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February 2015 Updates

February 10th, 2015 No comments

Today, as part of Update Tuesday, we released nine security bulletins – three rated Critical and six rated Important in severity, to address 56 unique Common Vulnerabilities and Exposures (CVEs) in Microsoft Windows, Microsoft Office, Internet Explorer, and Microsoft Server software. 

We encourage you to apply all of these updates. For more information about this month’s security updates, including the detailed view of the Exploitability Index (XI) broken down by each CVE, visit the Microsoft Bulletin Summary webpage. If you are not familiar with how we calculate the XI, a full description can be found here.

We re-released one Security Bulletin:

One new Security Advisory was released:

One Security Advisory was revised:

We also announced changes related to SSL 3.0 and you can read more about these on the IE blog.

For the latest information, you can follow the Microsoft Security Response Center (MSRC) team on Twitter at @MSFTSecResponse.

MSRC Team

February 2015 Updates

February 10th, 2015 No comments

Today, as part of Update Tuesday, we released nine security bulletins – three rated Critical and six rated Important in severity, to address 56 unique Common Vulnerabilities and Exposures (CVEs) in Microsoft Windows, Microsoft Office, Internet Explorer, and Microsoft Server software.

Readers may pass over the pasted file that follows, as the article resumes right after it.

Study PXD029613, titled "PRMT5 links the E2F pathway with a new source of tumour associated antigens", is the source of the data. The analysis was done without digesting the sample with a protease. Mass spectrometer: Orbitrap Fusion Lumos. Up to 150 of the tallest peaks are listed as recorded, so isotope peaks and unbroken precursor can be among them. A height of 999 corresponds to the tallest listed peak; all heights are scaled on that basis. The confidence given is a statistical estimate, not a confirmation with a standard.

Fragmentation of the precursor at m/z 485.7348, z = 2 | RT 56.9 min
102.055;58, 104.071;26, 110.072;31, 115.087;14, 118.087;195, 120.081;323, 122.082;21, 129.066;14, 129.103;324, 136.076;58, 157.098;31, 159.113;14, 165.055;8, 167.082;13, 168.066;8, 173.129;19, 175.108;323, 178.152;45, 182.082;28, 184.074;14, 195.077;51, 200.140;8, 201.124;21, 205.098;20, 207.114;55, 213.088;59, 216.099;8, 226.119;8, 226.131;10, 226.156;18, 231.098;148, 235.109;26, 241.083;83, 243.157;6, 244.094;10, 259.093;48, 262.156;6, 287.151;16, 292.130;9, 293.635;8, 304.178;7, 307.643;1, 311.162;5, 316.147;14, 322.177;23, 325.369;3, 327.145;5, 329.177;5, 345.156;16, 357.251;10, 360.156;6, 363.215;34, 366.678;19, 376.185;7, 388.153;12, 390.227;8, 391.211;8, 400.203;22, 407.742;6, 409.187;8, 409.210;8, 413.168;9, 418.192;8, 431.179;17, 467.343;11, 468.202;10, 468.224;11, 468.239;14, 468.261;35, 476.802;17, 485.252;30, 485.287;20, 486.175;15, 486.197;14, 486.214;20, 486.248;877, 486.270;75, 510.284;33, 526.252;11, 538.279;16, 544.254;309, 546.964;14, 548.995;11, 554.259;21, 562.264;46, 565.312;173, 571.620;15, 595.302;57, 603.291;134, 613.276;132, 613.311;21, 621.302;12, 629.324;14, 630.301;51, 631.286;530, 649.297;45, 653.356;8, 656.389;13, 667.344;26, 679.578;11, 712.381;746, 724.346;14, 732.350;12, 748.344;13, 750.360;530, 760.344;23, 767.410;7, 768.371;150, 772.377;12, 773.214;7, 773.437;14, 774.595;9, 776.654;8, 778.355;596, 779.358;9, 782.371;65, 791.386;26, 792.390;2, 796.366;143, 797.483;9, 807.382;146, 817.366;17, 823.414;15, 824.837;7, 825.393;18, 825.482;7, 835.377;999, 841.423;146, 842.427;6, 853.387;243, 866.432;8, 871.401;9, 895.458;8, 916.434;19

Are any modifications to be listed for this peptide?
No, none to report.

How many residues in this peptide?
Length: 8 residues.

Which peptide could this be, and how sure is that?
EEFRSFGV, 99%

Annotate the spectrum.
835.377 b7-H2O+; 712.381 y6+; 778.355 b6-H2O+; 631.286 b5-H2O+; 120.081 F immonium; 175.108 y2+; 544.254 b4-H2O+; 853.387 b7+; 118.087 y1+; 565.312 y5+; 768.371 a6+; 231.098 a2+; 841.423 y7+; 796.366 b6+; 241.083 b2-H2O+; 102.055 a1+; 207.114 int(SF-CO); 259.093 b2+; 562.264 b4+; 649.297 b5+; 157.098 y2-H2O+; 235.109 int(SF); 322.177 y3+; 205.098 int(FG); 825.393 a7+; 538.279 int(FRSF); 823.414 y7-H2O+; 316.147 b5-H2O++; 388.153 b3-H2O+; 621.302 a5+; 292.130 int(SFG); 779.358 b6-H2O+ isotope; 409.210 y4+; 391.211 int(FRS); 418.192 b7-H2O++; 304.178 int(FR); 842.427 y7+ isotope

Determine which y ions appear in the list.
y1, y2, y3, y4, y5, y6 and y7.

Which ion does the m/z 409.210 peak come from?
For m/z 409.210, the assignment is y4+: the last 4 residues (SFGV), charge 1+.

We encourage you to apply all of these updates. For more information about this month’s security updates, including the detailed view of the Exploitability Index (XI) broken down by each CVE, visit the Microsoft Bulletin Summary webpage. If you are not familiar with how we calculate the XI, a full description can be found here.

We re-released one Security Bulletin:

One new Security Advisory was released:

One Security Advisory was revised:

We also announced changes related to SSL 3.0 and you can read more about these on the IE blog.

For the latest information, you can follow the Microsoft Security Response Center (MSRC) team on Twitter at @MSFTSecResponse.

MSRC Team

January 2015 Updates

January 13th, 2015 No comments